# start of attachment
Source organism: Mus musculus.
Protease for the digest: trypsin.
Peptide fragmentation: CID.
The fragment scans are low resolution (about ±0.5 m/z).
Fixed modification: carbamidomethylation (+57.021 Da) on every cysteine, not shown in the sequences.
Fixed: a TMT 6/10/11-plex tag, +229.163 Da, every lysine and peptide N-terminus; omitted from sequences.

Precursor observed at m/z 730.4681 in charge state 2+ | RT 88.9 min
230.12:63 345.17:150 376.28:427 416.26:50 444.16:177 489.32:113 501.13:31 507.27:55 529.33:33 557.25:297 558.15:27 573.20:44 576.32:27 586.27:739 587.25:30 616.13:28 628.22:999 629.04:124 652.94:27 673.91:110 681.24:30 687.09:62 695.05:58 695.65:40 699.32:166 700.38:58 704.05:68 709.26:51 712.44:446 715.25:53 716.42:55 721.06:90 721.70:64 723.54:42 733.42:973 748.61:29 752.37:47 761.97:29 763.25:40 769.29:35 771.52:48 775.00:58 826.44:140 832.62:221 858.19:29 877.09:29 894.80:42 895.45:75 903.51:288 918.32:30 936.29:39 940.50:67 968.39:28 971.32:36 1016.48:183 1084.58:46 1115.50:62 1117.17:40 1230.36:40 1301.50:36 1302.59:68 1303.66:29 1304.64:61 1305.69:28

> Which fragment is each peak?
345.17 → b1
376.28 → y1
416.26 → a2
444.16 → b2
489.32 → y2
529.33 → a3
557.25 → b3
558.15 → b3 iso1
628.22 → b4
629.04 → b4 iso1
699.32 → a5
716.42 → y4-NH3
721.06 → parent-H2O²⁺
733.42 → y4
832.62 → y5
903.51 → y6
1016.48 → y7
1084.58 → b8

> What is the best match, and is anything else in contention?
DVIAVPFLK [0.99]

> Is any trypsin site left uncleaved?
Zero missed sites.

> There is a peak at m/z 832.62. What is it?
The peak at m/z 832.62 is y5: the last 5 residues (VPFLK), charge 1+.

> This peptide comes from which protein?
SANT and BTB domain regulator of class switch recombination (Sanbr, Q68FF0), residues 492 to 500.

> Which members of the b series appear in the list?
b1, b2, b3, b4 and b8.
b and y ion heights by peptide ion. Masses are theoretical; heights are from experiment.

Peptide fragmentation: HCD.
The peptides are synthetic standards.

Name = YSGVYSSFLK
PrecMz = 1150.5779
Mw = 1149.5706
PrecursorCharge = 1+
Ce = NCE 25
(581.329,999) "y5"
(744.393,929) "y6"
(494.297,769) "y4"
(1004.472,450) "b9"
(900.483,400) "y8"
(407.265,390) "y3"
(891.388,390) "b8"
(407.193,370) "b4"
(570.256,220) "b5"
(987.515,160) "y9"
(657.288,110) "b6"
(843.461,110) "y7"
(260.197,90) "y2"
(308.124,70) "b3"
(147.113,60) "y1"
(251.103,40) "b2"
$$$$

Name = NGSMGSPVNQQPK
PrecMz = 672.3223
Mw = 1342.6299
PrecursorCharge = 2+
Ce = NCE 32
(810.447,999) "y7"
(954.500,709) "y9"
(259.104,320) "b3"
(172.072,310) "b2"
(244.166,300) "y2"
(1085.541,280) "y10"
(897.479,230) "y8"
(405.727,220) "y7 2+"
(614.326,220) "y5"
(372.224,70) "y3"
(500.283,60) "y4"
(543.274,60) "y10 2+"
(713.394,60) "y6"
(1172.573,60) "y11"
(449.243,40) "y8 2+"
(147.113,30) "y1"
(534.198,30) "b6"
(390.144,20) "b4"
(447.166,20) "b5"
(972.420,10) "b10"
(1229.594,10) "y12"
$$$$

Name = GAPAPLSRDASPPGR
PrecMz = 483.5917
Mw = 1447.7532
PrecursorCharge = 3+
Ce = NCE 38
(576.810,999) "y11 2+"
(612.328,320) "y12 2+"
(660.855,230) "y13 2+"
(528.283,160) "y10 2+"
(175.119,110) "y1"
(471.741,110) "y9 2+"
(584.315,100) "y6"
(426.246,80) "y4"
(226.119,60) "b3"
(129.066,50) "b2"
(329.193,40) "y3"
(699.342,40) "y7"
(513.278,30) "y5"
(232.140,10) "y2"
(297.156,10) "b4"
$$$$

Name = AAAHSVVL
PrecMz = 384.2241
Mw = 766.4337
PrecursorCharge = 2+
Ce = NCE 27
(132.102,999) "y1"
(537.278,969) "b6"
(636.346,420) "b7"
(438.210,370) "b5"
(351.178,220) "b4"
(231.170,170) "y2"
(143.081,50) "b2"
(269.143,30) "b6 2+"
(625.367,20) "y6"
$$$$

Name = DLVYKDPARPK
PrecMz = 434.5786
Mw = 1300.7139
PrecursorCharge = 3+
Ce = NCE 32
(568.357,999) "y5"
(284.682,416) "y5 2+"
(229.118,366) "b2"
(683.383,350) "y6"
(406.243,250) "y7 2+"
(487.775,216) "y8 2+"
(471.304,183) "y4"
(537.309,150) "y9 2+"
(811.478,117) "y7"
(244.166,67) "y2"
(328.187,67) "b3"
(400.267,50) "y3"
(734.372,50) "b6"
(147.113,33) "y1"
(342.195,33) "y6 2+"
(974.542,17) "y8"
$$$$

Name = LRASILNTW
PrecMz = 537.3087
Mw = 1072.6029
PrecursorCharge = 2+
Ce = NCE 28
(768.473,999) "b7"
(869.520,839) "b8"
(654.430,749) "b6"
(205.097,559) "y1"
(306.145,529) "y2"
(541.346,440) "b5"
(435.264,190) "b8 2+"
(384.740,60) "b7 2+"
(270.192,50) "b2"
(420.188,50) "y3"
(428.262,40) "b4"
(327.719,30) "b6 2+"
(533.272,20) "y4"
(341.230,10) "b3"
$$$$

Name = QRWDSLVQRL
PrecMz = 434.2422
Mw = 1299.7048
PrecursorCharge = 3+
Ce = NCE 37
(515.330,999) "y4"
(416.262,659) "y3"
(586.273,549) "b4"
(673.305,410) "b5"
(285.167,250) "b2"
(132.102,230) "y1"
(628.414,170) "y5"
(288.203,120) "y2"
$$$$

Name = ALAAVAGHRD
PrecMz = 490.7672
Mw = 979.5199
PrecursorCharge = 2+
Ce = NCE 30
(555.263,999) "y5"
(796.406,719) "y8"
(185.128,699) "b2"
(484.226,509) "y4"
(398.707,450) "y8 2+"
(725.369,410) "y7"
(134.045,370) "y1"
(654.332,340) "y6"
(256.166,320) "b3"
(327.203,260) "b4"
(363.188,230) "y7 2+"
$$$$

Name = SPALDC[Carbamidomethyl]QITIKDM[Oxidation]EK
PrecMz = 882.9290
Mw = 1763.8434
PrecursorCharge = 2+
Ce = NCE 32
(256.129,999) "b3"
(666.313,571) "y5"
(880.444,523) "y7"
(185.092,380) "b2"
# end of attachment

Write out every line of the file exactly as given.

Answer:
Source organism: Mus musculus.
Protease for the digest: trypsin.
Peptide fragmentation: CID.
The fragment scans are low resolution (about ±0.5 m/z).
Fixed modification: carbamidomethylation (+57.021 Da) on every cysteine, not shown in the sequences.
Fixed: a TMT 6/10/11-plex tag, +229.163 Da, every lysine and peptide N-terminus; omitted from sequences.

Precursor observed at m/z 730.4681 in charge state 2+ | RT 88.9 min
230.12:63 345.17:150 376.28:427 416.26:50 444.16:177 489.32:113 501.13:31 507.27:55 529.33:33 557.25:297 558.15:27 573.20:44 576.32:27 586.27:739 587.25:30 616.13:28 628.22:999 629.04:124 652.94:27 673.91:110 681.24:30 687.09:62 695.05:58 695.65:40 699.32:166 700.38:58 704.05:68 709.26:51 712.44:446 715.25:53 716.42:55 721.06:90 721.70:64 723.54:42 733.42:973 748.61:29 752.37:47 761.97:29 763.25:40 769.29:35 771.52:48 775.00:58 826.44:140 832.62:221 858.19:29 877.09:29 894.80:42 895.45:75 903.51:288 918.32:30 936.29:39 940.50:67 968.39:28 971.32:36 1016.48:183 1084.58:46 1115.50:62 1117.17:40 1230.36:40 1301.50:36 1302.59:68 1303.66:29 1304.64:61 1305.69:28

> Which fragment is each peak?
345.17 → b1
376.28 → y1
416.26 → a2
444.16 → b2
489.32 → y2
529.33 → a3
557.25 → b3
558.15 → b3 iso1
628.22 → b4
629.04 → b4 iso1
699.32 → a5
716.42 → y4-NH3
721.06 → parent-H2O²⁺
733.42 → y4
832.62 → y5
903.51 → y6
1016.48 → y7
1084.58 → b8

> What is the best match, and is anything else in contention?
DVIAVPFLK [0.99]

> Is any trypsin site left uncleaved?
Zero missed sites.

> There is a peak at m/z 832.62. What is it?
The peak at m/z 832.62 is y5: the last 5 residues (VPFLK), charge 1+.

> This peptide comes from which protein?
SANT and BTB domain regulator of class switch recombination (Sanbr, Q68FF0), residues 492 to 500.

> Which members of the b series appear in the list?
b1, b2, b3, b4 and b8.
b and y ion heights by peptide ion. Masses are theoretical; heights are from experiment.

Peptide fragmentation: HCD.
The peptides are synthetic standards.

Name = YSGVYSSFLK
PrecMz = 1150.5779
Mw = 1149.5706
PrecursorCharge = 1+
Ce = NCE 25
(581.329,999) "y5"
(744.393,929) "y6"
(494.297,769) "y4"
(1004.472,450) "b9"
(900.483,400) "y8"
(407.265,390) "y3"
(891.388,390) "b8"
(407.193,370) "b4"
(570.256,220) "b5"
(987.515,160) "y9"
(657.288,110) "b6"
(843.461,110) "y7"
(260.197,90) "y2"
(308.124,70) "b3"
(147.113,60) "y1"
(251.103,40) "b2"
$$$$

Name = NGSMGSPVNQQPK
PrecMz = 672.3223
Mw = 1342.6299
PrecursorCharge = 2+
Ce = NCE 32
(810.447,999) "y7"
(954.500,709) "y9"
(259.104,320) "b3"
(172.072,310) "b2"
(244.166,300) "y2"
(1085.541,280) "y10"
(897.479,230) "y8"
(405.727,220) "y7 2+"
(614.326,220) "y5"
(372.224,70) "y3"
(500.283,60) "y4"
(543.274,60) "y10 2+"
(713.394,60) "y6"
(1172.573,60) "y11"
(449.243,40) "y8 2+"
(147.113,30) "y1"
(534.198,30) "b6"
(390.144,20) "b4"
(447.166,20) "b5"
(972.420,10) "b10"
(1229.594,10) "y12"
$$$$

Name = GAPAPLSRDASPPGR
PrecMz = 483.5917
Mw = 1447.7532
PrecursorCharge = 3+
Ce = NCE 38
(576.810,999) "y11 2+"
(612.328,320) "y12 2+"
(660.855,230) "y13 2+"
(528.283,160) "y10 2+"
(175.119,110) "y1"
(471.741,110) "y9 2+"
(584.315,100) "y6"
(426.246,80) "y4"
(226.119,60) "b3"
(129.066,50) "b2"
(329.193,40) "y3"
(699.342,40) "y7"
(513.278,30) "y5"
(232.140,10) "y2"
(297.156,10) "b4"
$$$$

Name = AAAHSVVL
PrecMz = 384.2241
Mw = 766.4337
PrecursorCharge = 2+
Ce = NCE 27
(132.102,999) "y1"
(537.278,969) "b6"
(636.346,420) "b7"
(438.210,370) "b5"
(351.178,220) "b4"
(231.170,170) "y2"
(143.081,50) "b2"
(269.143,30) "b6 2+"
(625.367,20) "y6"
$$$$

Name = DLVYKDPARPK
PrecMz = 434.5786
Mw = 1300.7139
PrecursorCharge = 3+
Ce = NCE 32
(568.357,999) "y5"
(284.682,416) "y5 2+"
(229.118,366) "b2"
(683.383,350) "y6"
(406.243,250) "y7 2+"
(487.775,216) "y8 2+"
(471.304,183) "y4"
(537.309,150) "y9 2+"
(811.478,117) "y7"
(244.166,67) "y2"
(328.187,67) "b3"
(400.267,50) "y3"
(734.372,50) "b6"
(147.113,33) "y1"
(342.195,33) "y6 2+"
(974.542,17) "y8"
$$$$

Name = LRASILNTW
PrecMz = 537.3087
Mw = 1072.6029
PrecursorCharge = 2+
Ce = NCE 28
(768.473,999) "b7"
(869.520,839) "b8"
(654.430,749) "b6"
(205.097,559) "y1"
(306.145,529) "y2"
(541.346,440) "b5"
(435.264,190) "b8 2+"
(384.740,60) "b7 2+"
(270.192,50) "b2"
(420.188,50) "y3"
(428.262,40) "b4"
(327.719,30) "b6 2+"
(533.272,20) "y4"
(341.230,10) "b3"
$$$$

Name = QRWDSLVQRL
PrecMz = 434.2422
Mw = 1299.7048
PrecursorCharge = 3+
Ce = NCE 37
(515.330,999) "y4"
(416.262,659) "y3"
(586.273,549) "b4"
(673.305,410) "b5"
(285.167,250) "b2"
(132.102,230) "y1"
(628.414,170) "y5"
(288.203,120) "y2"
$$$$

Name = ALAAVAGHRD
PrecMz = 490.7672
Mw = 979.5199
PrecursorCharge = 2+
Ce = NCE 30
(555.263,999) "y5"
(796.406,719) "y8"
(185.128,699) "b2"
(484.226,509) "y4"
(398.707,450) "y8 2+"
(725.369,410) "y7"
(134.045,370) "y1"
(654.332,340) "y6"
(256.166,320) "b3"
(327.203,260) "b4"
(363.188,230) "y7 2+"
$$$$

Name = SPALDC[Carbamidomethyl]QITIKDM[Oxidation]EK
PrecMz = 882.9290
Mw = 1763.8434
PrecursorCharge = 2+
Ce = NCE 32
(256.129,999) "b3"
(666.313,571) "y5"
(880.444,523) "y7"
(185.092,380) "b2"